For the purpose of this policy and not merely this exclusion it is understood and agreed that any portion of the Insured Property shall not be regarded as damaged solely by virtue of the existence of any defect of material workmanship, design, plan or specification.

The Court held that, as worded, the exclusion was not limited to defective design of the work or facility as a whole. Rather, it included any “defects of material workmanship, design, plan, or specification”, which would include defective design of component pieces of the work, including the formwork and shoring/reshoring. The failure to account for the particular design was, the Court found, a defect in workmanship within the meaning of the exclusion. However, the Court noted that, when read as a whole, what is excluded under the LEG 2/96 clause are only those costs that would have remedied or rectified the defect immediately before any consequential or resulting damage occurred.

The “damage” in this case was the cracking and over-deflection of the slabs. The “defect in material workmanship” was the improper formwork and shoring/reshoring procedures adopted that resulted in the damage to the slabs. Therefore, the LEG 2/96 clause excluded only those costs that would have remedied or rectified the defect before the cracking and over deflections occurred (i.e. the costs of implementing proper formwork and shoring/reshoring procedures or incorporating additional camber into the formwork), which would have been minimal. Ultimately, the plaintiffs were awarded over $8 million for their costs incurred in remedy the concrete slabs.

This decision provides a welcome and thorough review of the general principles of insurance policy interpretation, and for the first time, a Canadian interpretation of the LEG 2/96 workmanship/design exclusion. The Court in Acciona was clear: where insurers have language available to them that will remove an ambiguity from the meaning of an exclusion clause or will clearly specify the scope of an exclusion, they should incorporate such language. Otherwise, the normal principles of interpretation will apply, including the principle that coverage provisions will be interpreted broadly and exclusion clauses narrowly.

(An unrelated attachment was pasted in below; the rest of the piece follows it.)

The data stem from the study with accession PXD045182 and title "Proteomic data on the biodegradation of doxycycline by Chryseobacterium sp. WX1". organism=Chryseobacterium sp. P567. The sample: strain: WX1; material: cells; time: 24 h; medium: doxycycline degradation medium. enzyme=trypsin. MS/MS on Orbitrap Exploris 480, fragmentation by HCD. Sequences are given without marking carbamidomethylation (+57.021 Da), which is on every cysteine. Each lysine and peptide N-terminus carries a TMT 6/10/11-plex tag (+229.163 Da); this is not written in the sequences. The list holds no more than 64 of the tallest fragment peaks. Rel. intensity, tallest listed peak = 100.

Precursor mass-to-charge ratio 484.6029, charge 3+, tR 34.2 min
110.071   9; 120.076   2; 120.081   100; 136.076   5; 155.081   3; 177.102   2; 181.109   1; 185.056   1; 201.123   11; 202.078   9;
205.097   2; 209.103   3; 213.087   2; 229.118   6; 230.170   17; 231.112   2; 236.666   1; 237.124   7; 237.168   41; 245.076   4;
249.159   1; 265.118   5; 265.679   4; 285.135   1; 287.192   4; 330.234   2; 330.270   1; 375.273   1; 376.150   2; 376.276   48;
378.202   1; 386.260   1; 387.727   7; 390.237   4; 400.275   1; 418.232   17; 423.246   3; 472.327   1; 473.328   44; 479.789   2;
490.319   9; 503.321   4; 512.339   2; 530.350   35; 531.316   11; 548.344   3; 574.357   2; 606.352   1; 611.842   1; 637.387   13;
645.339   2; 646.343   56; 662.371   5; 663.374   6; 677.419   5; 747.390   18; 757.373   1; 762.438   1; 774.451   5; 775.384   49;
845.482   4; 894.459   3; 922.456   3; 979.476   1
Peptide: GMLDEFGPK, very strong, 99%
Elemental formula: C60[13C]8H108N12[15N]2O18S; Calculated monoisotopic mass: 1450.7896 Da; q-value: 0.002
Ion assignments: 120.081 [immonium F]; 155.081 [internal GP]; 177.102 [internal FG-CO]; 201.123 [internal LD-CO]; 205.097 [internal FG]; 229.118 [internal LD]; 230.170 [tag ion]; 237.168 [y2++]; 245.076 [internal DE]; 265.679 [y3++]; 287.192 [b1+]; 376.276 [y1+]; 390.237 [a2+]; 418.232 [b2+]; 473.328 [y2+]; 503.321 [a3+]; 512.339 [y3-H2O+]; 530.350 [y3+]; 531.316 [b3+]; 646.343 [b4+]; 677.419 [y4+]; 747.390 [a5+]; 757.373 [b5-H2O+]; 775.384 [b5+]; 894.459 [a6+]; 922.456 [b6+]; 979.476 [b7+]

The decision also provides helpful clarity on the definition of “damage” under a COC policy and the requirement of fortuity to trigger coverage.

Footnote

[1] 2014 BCSC 1568 (CanLII) [Acciona].

Camille M. Dunbar is an associate at Theall Group LLP and maintains a broad civil/commercial litigation practice. Prior to joining Theall Group LLP, Camille summered and articled at the Toronto office of a prominent national business law firm, gaining commercial litigation experience in class proceedings, injunctions, franchise disputes, professional liability, employment law, municipal liability and negligence/product liability. Camille graduated from Osgoode Hall Law School in 2013 and was called to the Ontario Bar in 2014.

For more information, visit http://www.theallgroup.com/

Photo credit: miamism via VisualHunt / CC BY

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Supplier And Manufacturer Of Copper Piping Liable For Failure To Meet City’s Watermain Sterilization Process

Jeff

By: Jeffrey A. Brown, Partner


The Ontario Superior Court of Justice rendered a decision[1] involving a product liability claim that considered new legislation and guidelines arising from the Walkerton water crisis. This case suggests that even if there has been no specific discussion about a product between the buyer and seller, a Court might still find that the buyer has relied on the seller regarding the suitability of a product if the seller had previously provided advice. The decision also suggests that if a supplier knows that a product will be used for an application that has to meet specific local standards, the supplier needs to make an inquiry of the manufacturer to ensure that it meets those standards.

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In this case, the plaintiff, Brantford Engineering and Construction Ltd. (“Brantford Engineering”), was hired by an engineering firm to install watermains in the City of Brantford (“the City”). The specifications for the project called for the use of copper tubing in the watermain system. Brantford Engineering retained Underground Specialties Cambridge Incorporated (“the Supplier”) to obtain the copper piping to be used in the project. The Supplier hired Wolverine Tube (Canada) Inc. (“the Manufacturer”) to manufacture the copper tubing.